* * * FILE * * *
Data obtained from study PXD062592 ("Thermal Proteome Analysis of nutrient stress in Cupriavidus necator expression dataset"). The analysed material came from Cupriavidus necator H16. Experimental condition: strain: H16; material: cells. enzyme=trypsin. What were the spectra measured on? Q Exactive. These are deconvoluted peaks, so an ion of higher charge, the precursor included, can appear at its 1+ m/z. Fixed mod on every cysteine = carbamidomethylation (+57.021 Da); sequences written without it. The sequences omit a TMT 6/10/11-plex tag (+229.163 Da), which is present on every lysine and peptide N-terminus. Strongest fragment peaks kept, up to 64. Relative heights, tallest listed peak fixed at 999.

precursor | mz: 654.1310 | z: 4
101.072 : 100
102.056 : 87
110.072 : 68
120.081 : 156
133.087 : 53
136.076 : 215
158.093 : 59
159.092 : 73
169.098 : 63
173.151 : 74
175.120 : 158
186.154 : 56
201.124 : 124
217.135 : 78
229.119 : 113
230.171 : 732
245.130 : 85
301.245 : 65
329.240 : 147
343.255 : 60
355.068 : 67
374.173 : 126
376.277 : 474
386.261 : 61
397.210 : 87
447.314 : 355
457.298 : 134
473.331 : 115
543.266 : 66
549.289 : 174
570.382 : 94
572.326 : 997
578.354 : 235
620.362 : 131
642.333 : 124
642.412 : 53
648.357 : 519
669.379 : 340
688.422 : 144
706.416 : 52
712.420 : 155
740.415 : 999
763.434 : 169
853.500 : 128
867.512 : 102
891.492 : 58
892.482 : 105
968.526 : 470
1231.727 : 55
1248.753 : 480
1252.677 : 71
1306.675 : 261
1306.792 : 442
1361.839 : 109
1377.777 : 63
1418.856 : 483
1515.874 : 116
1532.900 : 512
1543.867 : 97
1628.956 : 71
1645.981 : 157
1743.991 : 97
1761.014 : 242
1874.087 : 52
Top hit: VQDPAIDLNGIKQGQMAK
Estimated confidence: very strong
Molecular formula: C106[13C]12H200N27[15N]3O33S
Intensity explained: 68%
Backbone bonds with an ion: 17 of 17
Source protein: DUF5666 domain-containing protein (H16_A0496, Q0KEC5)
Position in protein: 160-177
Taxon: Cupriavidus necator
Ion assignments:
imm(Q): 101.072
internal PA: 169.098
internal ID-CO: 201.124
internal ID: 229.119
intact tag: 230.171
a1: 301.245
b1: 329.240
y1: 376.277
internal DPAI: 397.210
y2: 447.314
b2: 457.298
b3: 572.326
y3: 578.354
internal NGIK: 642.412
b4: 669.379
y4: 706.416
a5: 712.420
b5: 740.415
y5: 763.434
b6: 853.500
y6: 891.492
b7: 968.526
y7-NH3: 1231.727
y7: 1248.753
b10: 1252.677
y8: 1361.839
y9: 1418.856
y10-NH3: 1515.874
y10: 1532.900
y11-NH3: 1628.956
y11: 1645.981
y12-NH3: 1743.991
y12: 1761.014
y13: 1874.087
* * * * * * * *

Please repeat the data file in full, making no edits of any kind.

Data obtained from study PXD062592 ("Thermal Proteome Analysis of nutrient stress in Cupriavidus necator expression dataset"). The analysed material came from Cupriavidus necator H16. Experimental condition: strain: H16; material: cells. enzyme=trypsin. What were the spectra measured on? Q Exactive. These are deconvoluted peaks, so an ion of higher charge, the precursor included, can appear at its 1+ m/z. Fixed mod on every cysteine = carbamidomethylation (+57.021 Da); sequences written without it. The sequences omit a TMT 6/10/11-plex tag (+229.163 Da), which is present on every lysine and peptide N-terminus. Strongest fragment peaks kept, up to 64. Relative heights, tallest listed peak fixed at 999.

precursor | mz: 654.1310 | z: 4
101.072 : 100
102.056 : 87
110.072 : 68
120.081 : 156
133.087 : 53
136.076 : 215
158.093 : 59
159.092 : 73
169.098 : 63
173.151 : 74
175.120 : 158
186.154 : 56
201.124 : 124
217.135 : 78
229.119 : 113
230.171 : 732
245.130 : 85
301.245 : 65
329.240 : 147
343.255 : 60
355.068 : 67
374.173 : 126
376.277 : 474
386.261 : 61
397.210 : 87
447.314 : 355
457.298 : 134
473.331 : 115
543.266 : 66
549.289 : 174
570.382 : 94
572.326 : 997
578.354 : 235
620.362 : 131
642.333 : 124
642.412 : 53
648.357 : 519
669.379 : 340
688.422 : 144
706.416 : 52
712.420 : 155
740.415 : 999
763.434 : 169
853.500 : 128
867.512 : 102
891.492 : 58
892.482 : 105
968.526 : 470
1231.727 : 55
1248.753 : 480
1252.677 : 71
1306.675 : 261
1306.792 : 442
1361.839 : 109
1377.777 : 63
1418.856 : 483
1515.874 : 116
1532.900 : 512
1543.867 : 97
1628.956 : 71
1645.981 : 157
1743.991 : 97
1761.014 : 242
1874.087 : 52
Top hit: VQDPAIDLNGIKQGQMAK
Estimated confidence: very strong
Molecular formula: C106[13C]12H200N27[15N]3O33S
Intensity explained: 68%
Backbone bonds with an ion: 17 of 17
Source protein: DUF5666 domain-containing protein (H16_A0496, Q0KEC5)
Position in protein: 160-177
Taxon: Cupriavidus necator
Ion assignments:
imm(Q): 101.072
internal PA: 169.098
internal ID-CO: 201.124
internal ID: 229.119
intact tag: 230.171
a1: 301.245
b1: 329.240
y1: 376.277
internal DPAI: 397.210
y2: 447.314
b2: 457.298
b3: 572.326
y3: 578.354
internal NGIK: 642.412
b4: 669.379
y4: 706.416
a5: 712.420
b5: 740.415
y5: 763.434
b6: 853.500
y6: 891.492
b7: 968.526
y7-NH3: 1231.727
y7: 1248.753
b10: 1252.677
y8: 1361.839
y9: 1418.856
y10-NH3: 1515.874
y10: 1532.900
y11-NH3: 1628.956
y11: 1645.981
y12-NH3: 1743.991
y12: 1761.014
y13: 1874.087